I guess I should make it clear that I am not a lover of abstract art. My daughter loves it and always has but, to me, much of it is not art. I can appreciate the talent involved in creating much of it. Take Hide and Seek, for example.
This piece, done by Pavel Tchelitchew, shows talent. While I do not really like it, in fact find it rather gruesome, I can appreciate the work that went into it. We stared at this painting for quite awhile.
But other pieces just made no sense to me. Like the metal exit sign nailed to a piece of wood. I could have done that. Or the rectangular bricks placed in a rectangle. I truly believed, until reading the accompanying placard, that that one was simply a platform for a sculpture that wasn't there. Even the black painting was confusing.
Ann, Jenny, Ali, and I spent quite a bit of time with this one. The placard for this one gave us clues that it wasn't just painted black. There was a grid dividing the painting into black with reddish hues, black with greenish hues...well you get the idea. As you can see from the picture, it really just looks black.
So this morning, Ali and talked about the museum. I asked what her favorite part was. She said she loved the chromed sculpture. Someone had chromed a cabbage, a pencil, earthworms, and a lollipop. I said I thought that was just strange. And then I said I could have done that. Ali's response, "But you didn't!" And then she continued, "If you're not talented, you need to be creative. Those people are creative. They see things differently and create pieces no one else thinks about." It reminded me of the TedTalk I had just watched on the way home from the city. This man creates art with an xray machine. I think I could do that. But, as Ali says, I didn't. So he is creative and I am not.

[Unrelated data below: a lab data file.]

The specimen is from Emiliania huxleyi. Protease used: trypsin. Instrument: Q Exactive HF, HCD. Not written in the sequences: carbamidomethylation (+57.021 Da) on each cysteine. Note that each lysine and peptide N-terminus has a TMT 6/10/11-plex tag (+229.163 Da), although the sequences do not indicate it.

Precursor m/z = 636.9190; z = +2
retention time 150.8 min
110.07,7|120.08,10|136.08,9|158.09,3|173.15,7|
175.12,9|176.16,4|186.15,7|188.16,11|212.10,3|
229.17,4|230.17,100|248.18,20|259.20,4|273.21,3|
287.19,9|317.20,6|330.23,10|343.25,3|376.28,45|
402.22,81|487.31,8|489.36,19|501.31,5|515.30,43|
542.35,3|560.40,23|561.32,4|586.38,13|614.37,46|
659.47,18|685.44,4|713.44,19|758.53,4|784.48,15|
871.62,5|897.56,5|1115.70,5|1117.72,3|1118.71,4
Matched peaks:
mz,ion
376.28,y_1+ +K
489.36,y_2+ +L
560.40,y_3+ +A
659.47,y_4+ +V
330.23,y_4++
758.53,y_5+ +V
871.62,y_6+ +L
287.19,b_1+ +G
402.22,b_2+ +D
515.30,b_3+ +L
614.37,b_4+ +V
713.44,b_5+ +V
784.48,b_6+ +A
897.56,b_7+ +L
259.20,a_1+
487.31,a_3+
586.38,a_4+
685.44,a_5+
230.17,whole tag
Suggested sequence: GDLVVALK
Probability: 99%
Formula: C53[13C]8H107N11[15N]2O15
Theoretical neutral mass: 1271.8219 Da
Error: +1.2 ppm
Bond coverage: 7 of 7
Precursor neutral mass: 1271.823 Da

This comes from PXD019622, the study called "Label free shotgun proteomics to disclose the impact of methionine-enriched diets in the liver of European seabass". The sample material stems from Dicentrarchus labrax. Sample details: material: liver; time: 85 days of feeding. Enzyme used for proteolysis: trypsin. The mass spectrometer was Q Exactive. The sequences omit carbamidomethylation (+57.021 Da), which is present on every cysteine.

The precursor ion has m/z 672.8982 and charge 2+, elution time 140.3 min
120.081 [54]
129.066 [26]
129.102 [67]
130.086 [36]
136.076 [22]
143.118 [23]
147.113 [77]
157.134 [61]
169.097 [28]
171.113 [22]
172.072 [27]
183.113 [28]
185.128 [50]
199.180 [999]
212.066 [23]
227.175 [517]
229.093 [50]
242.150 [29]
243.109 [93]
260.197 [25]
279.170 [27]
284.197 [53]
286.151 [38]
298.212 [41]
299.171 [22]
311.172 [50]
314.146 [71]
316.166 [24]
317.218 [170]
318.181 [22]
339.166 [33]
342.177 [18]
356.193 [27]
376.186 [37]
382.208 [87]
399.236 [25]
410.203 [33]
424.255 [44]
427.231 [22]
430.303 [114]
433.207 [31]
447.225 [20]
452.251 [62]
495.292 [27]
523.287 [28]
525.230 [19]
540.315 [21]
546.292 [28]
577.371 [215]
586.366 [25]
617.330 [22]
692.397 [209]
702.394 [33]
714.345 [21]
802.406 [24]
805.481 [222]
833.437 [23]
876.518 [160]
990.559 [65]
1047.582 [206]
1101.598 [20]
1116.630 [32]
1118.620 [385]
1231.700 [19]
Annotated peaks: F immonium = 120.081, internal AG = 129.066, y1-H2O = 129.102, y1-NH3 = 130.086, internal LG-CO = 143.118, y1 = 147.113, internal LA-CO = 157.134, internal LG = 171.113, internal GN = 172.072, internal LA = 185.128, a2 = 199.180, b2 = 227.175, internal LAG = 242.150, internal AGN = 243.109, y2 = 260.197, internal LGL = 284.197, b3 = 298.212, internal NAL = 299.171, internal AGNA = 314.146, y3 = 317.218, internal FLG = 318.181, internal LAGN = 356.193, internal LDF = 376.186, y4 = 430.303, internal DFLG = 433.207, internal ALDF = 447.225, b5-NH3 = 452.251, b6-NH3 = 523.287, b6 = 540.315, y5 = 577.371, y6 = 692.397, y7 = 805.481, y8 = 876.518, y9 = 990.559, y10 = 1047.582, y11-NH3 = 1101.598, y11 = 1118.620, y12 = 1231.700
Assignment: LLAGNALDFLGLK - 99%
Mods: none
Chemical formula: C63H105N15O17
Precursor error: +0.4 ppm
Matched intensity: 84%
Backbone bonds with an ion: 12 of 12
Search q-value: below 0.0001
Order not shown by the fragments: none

But I kept thinking of what Ali was trying to teach me. It really is all about perspective. She and I looked at the same art work. I laughed and she gasped. She looked at pieces I thought were ridiculous and was in awe.
Of course, at this point, the teacher in me came out. Isn't everything we do all about perspective? How many times have I had a student who came with a reputation for being a terror and I loved him? How many times have I had a child in my class who annoyed the heck out of last year's teacher and I couldn't wait to see her every day? And then I wonder, what if we could force a change in perspective just to make things work out for the best. Imagine that child who I really don't like. What if I could look at that child the way I looked at Hide and Seek. I might not like it much but I can sure admire the talent and creativity inside. How much better would my year be? And how much better for that child? Something to think about. Thanks for the lesson, Ali.